Experimental investigation of unsteady wake structure of bluff bodies




Rahimpour, Mostafa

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The interaction between a bluff body and the impinging fluid flow, can involve detached boundary layers, massive flow separations, free shear layers, development of recirculation zones and formation of a highly disturbed and complex region downstream of the bluff body, which can be categorized as wake. The present research aims to experimentally investigate such fluid-structure interaction and provide insight into the wake structure of two bluff bodies. To this end, the airwake over the helicopter platform of a Canadian Coast Guard (CCG) polar icebreaker was studied using high-speed particle image velocimetry (PIV). The experiments were conducted on a scaled model of the polar icebreaker situated on a costume-built and computer-controlled turntable, which provided the ability to accurately change the incidence angle of the impinging flow with a given rate of change for incidence angle. Quantitative flow field data were obtained in several vertical and horizontal planes. The obtained velocity field was then used to calculate the time-averaged flow structure and turbulence metrics over the helicopter platform of the vessel. The present work compared the effects of two types of inflow conditions: (i) a uniform flow and (ii) a simulated atmospheric boundary layer (ABL) on the flow structure over the helicopter platform of the ship. Moreover, for the bluff scaled model, the effects of the Reynolds number on the wake structure and the flow patterns were investigated. The incidence angle (α) between the oncoming flow and the orientation of the ship varied between 0° to 330° with the increment of 30°. It was observed that higher maximum values of the turbulence intensity were associated with the simulated ABL. Moreover, it was found that for both inflow conditions, the incidence angle of 300o corresponded to the highest turbulence levels over the helicopter platform. Building on the results obtained for a stationary vessel in the simulated ABL, this work aimed to quantify the effects of the unsteady change in the direction of the impinging wind, simulated by rotating the model at a certain rate, . It was observed that the increase of the rate of change of the inflow direction resulted in an increase of the turbulent intensity over the helicopter platform. However, an exception was observed for the case of α = 60°, where clockwise rotation of the ship model with respect to the inflow exposed the helicopter platform to increased turbulent velocity fluctuations, while counterclockwise rotation diminished the flow unsteadiness over the helicopter platform. Moreover, aiming to identify the origins of the unsteady forces applied on bluff elongated plates with high chord-to thickness ratio (c/t = 23) at zero incidence, direct force measurement as well as PIV were used to identify the effect of transverse perforations on the flow-induced loading on the flow structure in the near-wake of the plates. The experiments were conducted in a water channel, where the plates were located at the center of channel, parallel to the upstream flow direction. Plates with various characteristic diameter of the perforation as well as a reference case without perforations were considered. The spectra of the trailing-edge vortex shedding and flow-induced forces were compared and it was observed that the vortex shedding frequencies were in very good agreement with those of the measured flow-induced forces for all considered perforation patterns. Thus, it was determined that the trailing-edge vortex shedding was the main mechanism of generating the unsteady loading on the plates. The staggered patterns of the perforations created a three-dimensional flow structure at the vicinity of the trailing edge and in the near wake, which was investigated using PIV at several data acquisition planes. It was found that in the cross-sectional planes corresponding to the close proximity of the perforations to the downstream edge, the periodic trailing-edge vortex shedding were suppressed. Furthermore, it was observed that for small perforations, the velocity fluctuations in the near wake were enhanced. However, further increase of the perforation diameter led to suppression of the velocity fluctuations.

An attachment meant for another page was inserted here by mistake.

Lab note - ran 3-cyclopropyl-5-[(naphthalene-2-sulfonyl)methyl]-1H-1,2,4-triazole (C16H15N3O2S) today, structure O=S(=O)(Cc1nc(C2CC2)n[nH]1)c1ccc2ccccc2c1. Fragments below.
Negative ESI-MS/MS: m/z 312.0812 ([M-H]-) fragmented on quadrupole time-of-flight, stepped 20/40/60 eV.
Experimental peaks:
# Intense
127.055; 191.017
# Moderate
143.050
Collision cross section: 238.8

bluff body, impinging fluid flow, etached boundary layers, massive flow separations, free shear layers, wake, high-speed particle image velocimetry, atmospheric boundary layer, polar icebreaker